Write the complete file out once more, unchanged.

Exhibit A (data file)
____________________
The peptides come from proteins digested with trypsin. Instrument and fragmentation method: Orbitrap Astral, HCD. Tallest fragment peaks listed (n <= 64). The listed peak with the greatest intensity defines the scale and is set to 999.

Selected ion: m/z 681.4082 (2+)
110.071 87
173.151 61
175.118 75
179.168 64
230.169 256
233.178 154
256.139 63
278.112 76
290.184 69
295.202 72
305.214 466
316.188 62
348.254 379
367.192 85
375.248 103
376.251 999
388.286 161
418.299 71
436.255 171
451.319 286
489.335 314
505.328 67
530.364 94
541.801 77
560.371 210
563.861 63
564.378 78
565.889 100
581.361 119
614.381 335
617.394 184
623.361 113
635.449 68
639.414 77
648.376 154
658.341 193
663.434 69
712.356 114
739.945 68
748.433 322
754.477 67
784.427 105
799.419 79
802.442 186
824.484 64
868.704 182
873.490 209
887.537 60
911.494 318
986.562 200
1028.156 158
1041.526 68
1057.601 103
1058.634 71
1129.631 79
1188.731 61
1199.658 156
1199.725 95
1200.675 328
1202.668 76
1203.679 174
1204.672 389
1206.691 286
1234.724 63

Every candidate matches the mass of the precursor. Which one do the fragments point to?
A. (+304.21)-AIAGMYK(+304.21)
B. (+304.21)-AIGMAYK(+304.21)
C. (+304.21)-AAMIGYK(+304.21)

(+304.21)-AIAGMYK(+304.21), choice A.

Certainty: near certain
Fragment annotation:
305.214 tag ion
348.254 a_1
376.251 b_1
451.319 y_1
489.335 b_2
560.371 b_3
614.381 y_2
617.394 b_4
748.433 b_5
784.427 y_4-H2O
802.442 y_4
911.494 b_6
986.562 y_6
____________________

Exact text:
The peptides come from proteins digested with trypsin. Instrument and fragmentation method: Orbitrap Astral, HCD. Tallest fragment peaks listed (n <= 64). The listed peak with the greatest intensity defines the scale and is set to 999.

Selected ion: m/z 681.4082 (2+)
110.071 87
173.151 61
175.118 75
179.168 64
230.169 256
233.178 154
256.139 63
278.112 76
290.184 69
295.202 72
305.214 466
316.188 62
348.254 379
367.192 85
375.248 103
376.251 999
388.286 161
418.299 71
436.255 171
451.319 286
489.335 314
505.328 67
530.364 94
541.801 77
560.371 210
563.861 63
564.378 78
565.889 100
581.361 119
614.381 335
617.394 184
623.361 113
635.449 68
639.414 77
648.376 154
658.341 193
663.434 69
712.356 114
739.945 68
748.433 322
754.477 67
784.427 105
799.419 79
802.442 186
824.484 64
868.704 182
873.490 209
887.537 60
911.494 318
986.562 200
1028.156 158
1041.526 68
1057.601 103
1058.634 71
1129.631 79
1188.731 61
1199.658 156
1199.725 95
1200.675 328
1202.668 76
1203.679 174
1204.672 389
1206.691 286
1234.724 63

Every candidate matches the mass of the precursor. Which one do the fragments point to?
A. (+304.21)-AIAGMYK(+304.21)
B. (+304.21)-AIGMAYK(+304.21)
C. (+304.21)-AAMIGYK(+304.21)

(+304.21)-AIAGMYK(+304.21), choice A.

Certainty: near certain
Fragment annotation:
305.214 tag ion
348.254 a_1
376.251 b_1
451.319 y_1
489.335 b_2
560.371 b_3
614.381 y_2
617.394 b_4
748.433 b_5
784.427 y_4-H2O
802.442 y_4
911.494 b_6
986.562 y_6